In my twenties I had a semi-anthropological approach to relationships. I went out with people that really, I had very little in common with. I always liked them, (before if not after) and there was always some appeal, but they rarely shared a similar outlook to me and regularly lived outside London. I wanted to experience other ways of living. And this wasn’t because I had any particular urge to escape my own upbringing, I was just curious and dating different people gave me access, (in a non cynical way) to these different worlds.
I view my decision to move to Portland in much the same way. I don’t have a linear view of my existence, that well tapped trajectory of liberal middle class life in (North) London. I have always wanted to do different things. I want to live a different life, for a while, all the while knowing that at some point I will go back to the old place that is, and will always be home. Although ‘home’ to me now is less specific than London, and more nebulously the British Isles as captured by the shipping forecast (which sounds all the more atmospheric and other worldly, late at night, as you’re drifting off on the other side of the world).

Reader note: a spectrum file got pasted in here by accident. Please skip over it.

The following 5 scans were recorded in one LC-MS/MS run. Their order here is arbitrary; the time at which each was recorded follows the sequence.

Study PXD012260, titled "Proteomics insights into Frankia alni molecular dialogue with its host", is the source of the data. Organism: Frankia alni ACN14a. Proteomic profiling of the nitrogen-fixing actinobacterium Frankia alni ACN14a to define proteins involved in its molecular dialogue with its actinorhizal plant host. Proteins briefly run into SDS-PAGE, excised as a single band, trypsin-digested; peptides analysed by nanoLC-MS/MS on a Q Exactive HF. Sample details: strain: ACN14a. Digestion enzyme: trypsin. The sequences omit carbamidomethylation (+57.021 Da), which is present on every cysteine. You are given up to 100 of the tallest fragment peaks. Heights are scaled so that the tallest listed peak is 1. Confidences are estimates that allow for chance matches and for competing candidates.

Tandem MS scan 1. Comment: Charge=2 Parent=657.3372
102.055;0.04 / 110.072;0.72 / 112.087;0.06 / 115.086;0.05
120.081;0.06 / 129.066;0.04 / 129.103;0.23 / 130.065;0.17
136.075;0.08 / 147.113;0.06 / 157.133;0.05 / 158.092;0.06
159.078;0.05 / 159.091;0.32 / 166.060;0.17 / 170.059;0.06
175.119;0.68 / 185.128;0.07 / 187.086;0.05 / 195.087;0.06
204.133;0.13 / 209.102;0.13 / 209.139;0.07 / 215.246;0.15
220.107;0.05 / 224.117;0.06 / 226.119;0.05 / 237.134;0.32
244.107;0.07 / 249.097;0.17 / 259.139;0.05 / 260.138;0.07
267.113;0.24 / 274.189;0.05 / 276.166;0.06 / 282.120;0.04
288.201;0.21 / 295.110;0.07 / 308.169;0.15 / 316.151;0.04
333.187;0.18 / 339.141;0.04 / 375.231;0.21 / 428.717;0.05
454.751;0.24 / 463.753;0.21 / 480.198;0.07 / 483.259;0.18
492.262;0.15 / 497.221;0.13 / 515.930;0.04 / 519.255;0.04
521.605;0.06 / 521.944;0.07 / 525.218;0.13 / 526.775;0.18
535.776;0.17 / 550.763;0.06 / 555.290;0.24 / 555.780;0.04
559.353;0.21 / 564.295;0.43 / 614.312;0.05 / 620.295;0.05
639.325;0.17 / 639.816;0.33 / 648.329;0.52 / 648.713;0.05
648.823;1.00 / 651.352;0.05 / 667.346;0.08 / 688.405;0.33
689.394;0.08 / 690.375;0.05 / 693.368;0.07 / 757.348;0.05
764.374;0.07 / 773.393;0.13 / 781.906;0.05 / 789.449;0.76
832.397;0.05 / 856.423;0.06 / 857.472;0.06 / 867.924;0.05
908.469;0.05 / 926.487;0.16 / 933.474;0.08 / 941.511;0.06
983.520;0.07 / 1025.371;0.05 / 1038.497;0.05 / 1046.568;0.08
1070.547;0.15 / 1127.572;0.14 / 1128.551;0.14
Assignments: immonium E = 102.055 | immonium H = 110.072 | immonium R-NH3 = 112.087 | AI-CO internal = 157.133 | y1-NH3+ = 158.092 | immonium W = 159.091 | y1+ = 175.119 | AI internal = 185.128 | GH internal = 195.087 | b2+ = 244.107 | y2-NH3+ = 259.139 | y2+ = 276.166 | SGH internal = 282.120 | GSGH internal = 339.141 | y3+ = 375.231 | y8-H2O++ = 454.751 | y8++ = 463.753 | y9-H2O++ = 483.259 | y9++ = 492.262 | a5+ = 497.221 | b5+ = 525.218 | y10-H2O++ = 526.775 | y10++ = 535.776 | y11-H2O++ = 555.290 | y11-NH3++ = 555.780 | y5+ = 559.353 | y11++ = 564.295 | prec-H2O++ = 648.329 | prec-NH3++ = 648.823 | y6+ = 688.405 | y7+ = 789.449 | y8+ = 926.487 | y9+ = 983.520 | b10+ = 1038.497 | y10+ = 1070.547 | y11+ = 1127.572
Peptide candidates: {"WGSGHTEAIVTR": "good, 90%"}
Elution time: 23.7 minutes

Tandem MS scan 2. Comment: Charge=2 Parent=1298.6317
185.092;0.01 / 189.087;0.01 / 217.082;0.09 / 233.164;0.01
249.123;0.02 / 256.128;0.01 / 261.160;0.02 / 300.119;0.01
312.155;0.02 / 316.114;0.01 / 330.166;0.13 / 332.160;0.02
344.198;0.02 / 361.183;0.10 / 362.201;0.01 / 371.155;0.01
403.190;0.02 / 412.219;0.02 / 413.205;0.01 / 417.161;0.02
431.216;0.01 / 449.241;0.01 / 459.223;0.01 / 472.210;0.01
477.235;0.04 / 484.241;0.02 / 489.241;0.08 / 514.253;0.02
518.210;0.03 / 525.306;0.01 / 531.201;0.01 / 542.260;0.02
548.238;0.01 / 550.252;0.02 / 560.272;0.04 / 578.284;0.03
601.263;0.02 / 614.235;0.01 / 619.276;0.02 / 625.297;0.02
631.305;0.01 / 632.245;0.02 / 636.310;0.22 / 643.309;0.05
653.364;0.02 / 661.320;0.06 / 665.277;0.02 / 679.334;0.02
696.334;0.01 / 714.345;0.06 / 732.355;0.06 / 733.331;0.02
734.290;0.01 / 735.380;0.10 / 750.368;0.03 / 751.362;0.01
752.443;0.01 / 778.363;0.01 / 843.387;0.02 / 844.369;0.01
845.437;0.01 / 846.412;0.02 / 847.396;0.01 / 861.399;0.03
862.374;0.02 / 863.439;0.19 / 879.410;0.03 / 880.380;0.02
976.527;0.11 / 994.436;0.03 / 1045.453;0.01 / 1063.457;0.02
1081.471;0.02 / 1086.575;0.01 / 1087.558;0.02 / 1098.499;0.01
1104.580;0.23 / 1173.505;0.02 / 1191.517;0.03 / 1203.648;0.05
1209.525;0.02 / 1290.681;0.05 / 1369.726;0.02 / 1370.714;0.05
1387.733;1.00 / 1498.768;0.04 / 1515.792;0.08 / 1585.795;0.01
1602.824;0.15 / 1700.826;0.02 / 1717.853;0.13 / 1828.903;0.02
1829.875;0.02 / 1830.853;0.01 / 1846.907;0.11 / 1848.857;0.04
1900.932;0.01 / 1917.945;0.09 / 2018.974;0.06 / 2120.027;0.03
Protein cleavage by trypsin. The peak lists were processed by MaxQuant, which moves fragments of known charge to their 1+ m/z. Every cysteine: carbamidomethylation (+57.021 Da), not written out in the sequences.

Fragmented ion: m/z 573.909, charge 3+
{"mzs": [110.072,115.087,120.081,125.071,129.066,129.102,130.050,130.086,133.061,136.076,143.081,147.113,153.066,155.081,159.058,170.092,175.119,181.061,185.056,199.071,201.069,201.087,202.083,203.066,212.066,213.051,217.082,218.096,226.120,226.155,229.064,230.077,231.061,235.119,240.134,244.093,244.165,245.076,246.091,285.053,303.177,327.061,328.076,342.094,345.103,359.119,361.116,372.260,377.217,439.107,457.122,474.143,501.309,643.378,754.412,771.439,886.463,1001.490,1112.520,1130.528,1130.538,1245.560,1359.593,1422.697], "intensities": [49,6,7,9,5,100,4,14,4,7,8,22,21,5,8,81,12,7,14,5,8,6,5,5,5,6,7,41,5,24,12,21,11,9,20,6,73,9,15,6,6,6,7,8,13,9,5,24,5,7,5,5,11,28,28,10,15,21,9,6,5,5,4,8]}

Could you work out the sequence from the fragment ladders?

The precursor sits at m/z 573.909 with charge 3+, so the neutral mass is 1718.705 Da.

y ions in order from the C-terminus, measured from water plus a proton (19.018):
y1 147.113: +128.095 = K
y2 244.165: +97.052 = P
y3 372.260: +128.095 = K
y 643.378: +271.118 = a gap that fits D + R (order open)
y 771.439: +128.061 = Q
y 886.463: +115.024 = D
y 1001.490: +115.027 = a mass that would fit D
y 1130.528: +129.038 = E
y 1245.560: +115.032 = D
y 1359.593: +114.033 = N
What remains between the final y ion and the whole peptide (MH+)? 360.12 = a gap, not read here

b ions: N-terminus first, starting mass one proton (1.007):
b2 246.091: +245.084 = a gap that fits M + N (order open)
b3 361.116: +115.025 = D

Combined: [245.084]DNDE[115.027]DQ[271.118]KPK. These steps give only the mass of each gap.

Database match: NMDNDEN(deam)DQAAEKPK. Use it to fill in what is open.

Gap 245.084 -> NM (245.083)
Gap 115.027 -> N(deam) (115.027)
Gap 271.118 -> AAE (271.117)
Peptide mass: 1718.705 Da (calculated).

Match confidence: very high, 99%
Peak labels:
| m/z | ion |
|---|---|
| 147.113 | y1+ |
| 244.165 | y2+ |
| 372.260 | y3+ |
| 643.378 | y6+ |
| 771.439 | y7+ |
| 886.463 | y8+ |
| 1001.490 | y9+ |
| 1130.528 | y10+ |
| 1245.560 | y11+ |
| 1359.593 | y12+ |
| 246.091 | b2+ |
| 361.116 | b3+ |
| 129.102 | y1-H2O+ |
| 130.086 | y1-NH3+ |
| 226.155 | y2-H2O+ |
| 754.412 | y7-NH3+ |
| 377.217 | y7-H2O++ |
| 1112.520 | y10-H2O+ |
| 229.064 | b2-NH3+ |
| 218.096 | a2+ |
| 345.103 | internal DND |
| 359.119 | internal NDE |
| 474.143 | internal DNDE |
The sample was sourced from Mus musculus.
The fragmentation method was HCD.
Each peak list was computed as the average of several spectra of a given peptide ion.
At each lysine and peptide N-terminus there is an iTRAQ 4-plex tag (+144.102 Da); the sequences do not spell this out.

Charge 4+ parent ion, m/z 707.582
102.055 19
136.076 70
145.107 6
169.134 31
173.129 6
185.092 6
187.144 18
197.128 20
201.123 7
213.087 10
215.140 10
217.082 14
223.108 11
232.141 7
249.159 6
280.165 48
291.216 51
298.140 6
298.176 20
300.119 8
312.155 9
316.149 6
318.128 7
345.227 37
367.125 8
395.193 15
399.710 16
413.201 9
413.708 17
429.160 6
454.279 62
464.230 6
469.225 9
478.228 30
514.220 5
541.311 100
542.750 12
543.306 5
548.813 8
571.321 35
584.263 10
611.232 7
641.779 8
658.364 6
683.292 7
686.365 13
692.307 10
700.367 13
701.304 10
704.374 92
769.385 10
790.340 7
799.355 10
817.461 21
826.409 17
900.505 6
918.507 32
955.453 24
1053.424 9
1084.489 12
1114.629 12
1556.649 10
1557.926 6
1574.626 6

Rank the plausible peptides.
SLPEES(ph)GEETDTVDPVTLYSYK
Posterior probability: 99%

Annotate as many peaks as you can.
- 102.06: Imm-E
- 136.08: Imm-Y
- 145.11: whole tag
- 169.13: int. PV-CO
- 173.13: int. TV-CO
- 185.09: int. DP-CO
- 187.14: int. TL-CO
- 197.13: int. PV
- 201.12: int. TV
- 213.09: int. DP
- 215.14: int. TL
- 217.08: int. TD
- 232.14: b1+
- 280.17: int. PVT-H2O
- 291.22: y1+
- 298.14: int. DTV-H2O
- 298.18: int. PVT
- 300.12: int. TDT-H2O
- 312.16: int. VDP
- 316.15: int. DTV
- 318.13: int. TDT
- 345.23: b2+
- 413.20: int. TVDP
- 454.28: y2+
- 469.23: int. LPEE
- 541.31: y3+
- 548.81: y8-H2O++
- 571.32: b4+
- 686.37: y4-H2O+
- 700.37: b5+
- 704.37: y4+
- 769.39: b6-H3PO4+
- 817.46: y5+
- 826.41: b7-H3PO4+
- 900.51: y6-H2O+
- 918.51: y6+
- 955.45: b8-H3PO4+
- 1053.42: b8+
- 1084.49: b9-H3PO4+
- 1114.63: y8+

Even this simple re-evaluation of what constitutes ‘home’ makes what we’re doing an interesting journey of discovery and um, self-discovery. London is somewhere I love, of course, and that has for most of my life been home and yet I’ve always wanted, since I was a child, to experience life somewhere else, to turn everything on it’s head and start something new. Now that I’ve done it, made that leap, I think it’s had a profound impact on how I view place and space and distance. Before I left London moving to the other side of London felt like an impossibility, ‘too far’, ‘too different’, ‘not home’, ‘too far from friends, family’ and the idea would once again be dismissed. Now that we’ve moved to the other side of the world I feel the scope of my existence shifting outwardly in immeasurable ways.